In what is just the latest in a sad string of similar stories about the struggle for religious pluralism in Israel, the ultra-Orthodox mayor of Rehovot, Rahamim Malul, forced the postponement of a long-anticipated bar/bat mitzvah ceremony for children with special needs — in this case, severe autism. This program, sponsored for the last 25 years by the Masorti (Conservative) movement in Israel, was to have taken place in Adat Shalom-Emanuel, the Masorti congregation in Rehovot. But the mayor decided that it would be offensive to Orthodox sensitivities to hold it there, leaving the children and their families understandably distressed.
I wish I could say that this was an isolated incident in the context of an otherwise open and tolerant religious climate in Israel, but of course it is not. Radical inequities in government funding of synagogues and religious institutions have forced non-Orthodox movements in Israel to scrape and scratch for every shekel. The status of women in Israel’s charedi world is still largely pre-modern, and efforts to change that, from Women of the Wall to representation on local religious councils, have been met with derision, and sometimes with physical violence. In Rehovot, an alternative setting for the special needs bar/bat-mitzvah was proposed, but the celebrants would not be allowed to recite the morning blessing of “she’a’sani b’tzalmo,” who has created me in his image — a critical blessing for special needs families. Why? Because it would replace “shelo asani ishah” — the prayer men say thanking God for not having made them women, a staple of the Orthodox prayerbook.
So as a Conservative rabbi, and on behalf of all non-Orthodox rabbis, I am obliged to ask: how shall we express our love of Israel, and how shall we teach it to those whom we serve, and who look to us for guidance?
For me, Israel has always represented the miracle of renewed Jewish sovereignty after thousands of years of powerless homelessness. Seventy years after the liberation of Auschwitz, I see no way to overstate the importance of Jewish sovereignty. And it is equally clear to me that my over-arching responsibility as a rabbi is to preach and teach the kind of love of Israel that transcends the myriad insults of religious politics in Israel. Israel’s existence and security are of paramount importance to today’s Jews, and I want my congregants to understand that.
But at the same time, as someone who has been involved in the cause of Masorti Judaism and, more broadly, religious pluralism in Israel for more than 30 years, I also see it as my responsibility– yes, my responsibility – to preach and teach my congregants and others who look to me for guidance the preeminent importance of self-love and self-respect. When entrenched religious powers in Israel, be they within the Ministry of Religion, charedi hooligans at the Kotel who torment the Women of the Wall, or the small-minded mayor of Rehovot, use religion as a cudgel with which to demean and degrade us, I want my congregants to be outraged. They should be. And if they’re not, I view it as my job to explain to them why they should be.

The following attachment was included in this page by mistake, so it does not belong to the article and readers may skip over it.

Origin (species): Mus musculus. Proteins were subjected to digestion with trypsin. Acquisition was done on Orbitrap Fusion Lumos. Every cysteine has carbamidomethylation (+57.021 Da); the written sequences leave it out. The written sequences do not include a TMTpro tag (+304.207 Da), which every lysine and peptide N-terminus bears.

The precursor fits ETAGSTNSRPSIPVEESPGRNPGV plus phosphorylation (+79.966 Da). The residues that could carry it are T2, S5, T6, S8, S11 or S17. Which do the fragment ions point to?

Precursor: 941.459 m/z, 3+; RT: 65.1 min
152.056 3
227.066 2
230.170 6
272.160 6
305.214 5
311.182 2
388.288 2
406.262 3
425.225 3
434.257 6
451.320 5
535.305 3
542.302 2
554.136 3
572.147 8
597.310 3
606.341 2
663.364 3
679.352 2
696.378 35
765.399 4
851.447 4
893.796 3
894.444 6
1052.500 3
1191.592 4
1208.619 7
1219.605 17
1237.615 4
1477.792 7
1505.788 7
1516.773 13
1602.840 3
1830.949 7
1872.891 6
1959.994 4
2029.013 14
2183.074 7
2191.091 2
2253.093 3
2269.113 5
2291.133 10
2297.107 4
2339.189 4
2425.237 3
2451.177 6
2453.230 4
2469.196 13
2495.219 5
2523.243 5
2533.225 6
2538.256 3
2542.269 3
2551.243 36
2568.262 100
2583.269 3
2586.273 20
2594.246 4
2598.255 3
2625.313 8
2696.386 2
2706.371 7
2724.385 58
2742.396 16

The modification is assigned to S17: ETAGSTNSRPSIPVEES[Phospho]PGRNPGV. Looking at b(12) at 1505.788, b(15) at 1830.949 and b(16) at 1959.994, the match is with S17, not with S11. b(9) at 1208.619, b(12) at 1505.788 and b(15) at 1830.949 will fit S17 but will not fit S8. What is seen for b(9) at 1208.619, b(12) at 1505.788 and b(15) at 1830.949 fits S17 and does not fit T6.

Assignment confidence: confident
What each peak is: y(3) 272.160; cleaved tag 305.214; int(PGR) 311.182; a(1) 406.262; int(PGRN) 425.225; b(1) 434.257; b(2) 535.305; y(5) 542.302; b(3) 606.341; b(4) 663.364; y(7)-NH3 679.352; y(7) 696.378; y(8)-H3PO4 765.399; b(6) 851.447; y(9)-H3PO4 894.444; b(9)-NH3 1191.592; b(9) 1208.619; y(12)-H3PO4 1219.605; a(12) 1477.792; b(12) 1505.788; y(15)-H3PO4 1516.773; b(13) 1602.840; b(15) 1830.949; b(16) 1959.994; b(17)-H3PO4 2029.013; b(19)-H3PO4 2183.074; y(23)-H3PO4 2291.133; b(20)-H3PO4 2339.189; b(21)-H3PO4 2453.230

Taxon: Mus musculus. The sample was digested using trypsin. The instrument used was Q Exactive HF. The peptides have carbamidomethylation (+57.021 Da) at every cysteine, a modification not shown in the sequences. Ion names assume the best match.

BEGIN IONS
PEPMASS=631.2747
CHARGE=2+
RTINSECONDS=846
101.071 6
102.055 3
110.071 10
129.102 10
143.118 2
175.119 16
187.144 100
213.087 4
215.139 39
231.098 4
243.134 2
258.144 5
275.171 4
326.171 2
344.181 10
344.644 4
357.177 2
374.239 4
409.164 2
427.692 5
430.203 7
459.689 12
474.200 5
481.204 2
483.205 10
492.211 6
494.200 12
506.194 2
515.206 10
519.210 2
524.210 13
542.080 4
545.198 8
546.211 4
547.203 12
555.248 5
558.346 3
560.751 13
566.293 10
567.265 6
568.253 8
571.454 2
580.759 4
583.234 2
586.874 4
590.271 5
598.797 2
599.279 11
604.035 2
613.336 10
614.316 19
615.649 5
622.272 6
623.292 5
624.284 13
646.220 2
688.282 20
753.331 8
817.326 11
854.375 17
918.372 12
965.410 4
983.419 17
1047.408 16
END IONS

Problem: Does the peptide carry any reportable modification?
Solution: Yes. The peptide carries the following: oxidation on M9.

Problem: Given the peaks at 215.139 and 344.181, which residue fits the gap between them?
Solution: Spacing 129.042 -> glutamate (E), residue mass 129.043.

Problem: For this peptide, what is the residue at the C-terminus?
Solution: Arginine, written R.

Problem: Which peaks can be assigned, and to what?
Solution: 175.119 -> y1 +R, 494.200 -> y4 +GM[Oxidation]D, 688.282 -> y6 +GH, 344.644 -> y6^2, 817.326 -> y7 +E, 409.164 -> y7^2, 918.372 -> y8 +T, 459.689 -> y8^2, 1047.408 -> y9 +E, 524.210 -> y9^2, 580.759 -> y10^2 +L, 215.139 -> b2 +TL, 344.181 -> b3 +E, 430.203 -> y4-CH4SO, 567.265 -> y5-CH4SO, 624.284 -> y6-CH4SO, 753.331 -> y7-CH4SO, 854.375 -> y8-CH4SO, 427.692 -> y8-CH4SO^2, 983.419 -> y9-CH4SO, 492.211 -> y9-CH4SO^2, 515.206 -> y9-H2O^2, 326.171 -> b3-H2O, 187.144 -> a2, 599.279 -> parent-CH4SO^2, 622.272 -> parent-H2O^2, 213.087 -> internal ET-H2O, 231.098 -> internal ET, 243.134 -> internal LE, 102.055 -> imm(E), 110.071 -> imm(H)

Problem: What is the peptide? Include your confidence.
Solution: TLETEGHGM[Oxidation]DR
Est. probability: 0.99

Navigating the line between respecting the ultimate, transcendent importance of Israel on the one hand, and the need to fight indefensible discrimination on the other, is one of the hardest things I have to do as a Conservative rabbi, both in my own synagogue and also when I served as president of the Rabbinical Assembly.
I can’t pretend that religious matters are as they should be in Israel. It pains me no end that the Jewish state that I love so dearly denies me the respect that I have earned over my career as a rabbi and teacher of Torah, refuses to recognize my legitimacy, and denies equality of status to half of the Jewish people. But on the proverbial other hand, with ISIS, Hezbollah, Hamas, Syria and of course the threat of a nuclear Iran, I’m worried sick about Israel’s security, and I want my congregants to be as well.
There is no easy resolution to this conflict. Like all dialectics, it is a tension to be managed, not resolved. The only thing that is for sure is that, no matter where I or my colleagues find our place on the continuum between loving support of Israel and honest criticism of its religious policies, someone or some group will point out how we are lacking, or in error. If we mute our criticism for the sake of Jewish unity, whatever those words mean these days, there will always be those who take us to task for not speaking out more loudly. And if we do, indeed, speak more loudly, there will always be those who will chastise us for jeopardizing Israel’s security at such a dangerous time.
When push comes to shove and Israel is at war or in danger, concerns about pluralism will almost always be pushed aside. That is as it should be. But let no one interpret silence or muted expressions of discontent as indifference or acceptance, for that is surely not the case. Our love of Israel is true and deep … but so is our disappointment.
Rabbi Gerald C. Skolnik is the spiritual leader of the Forest Hills Jewish Center in Queens, and a featured online columnist for The Jewish Week.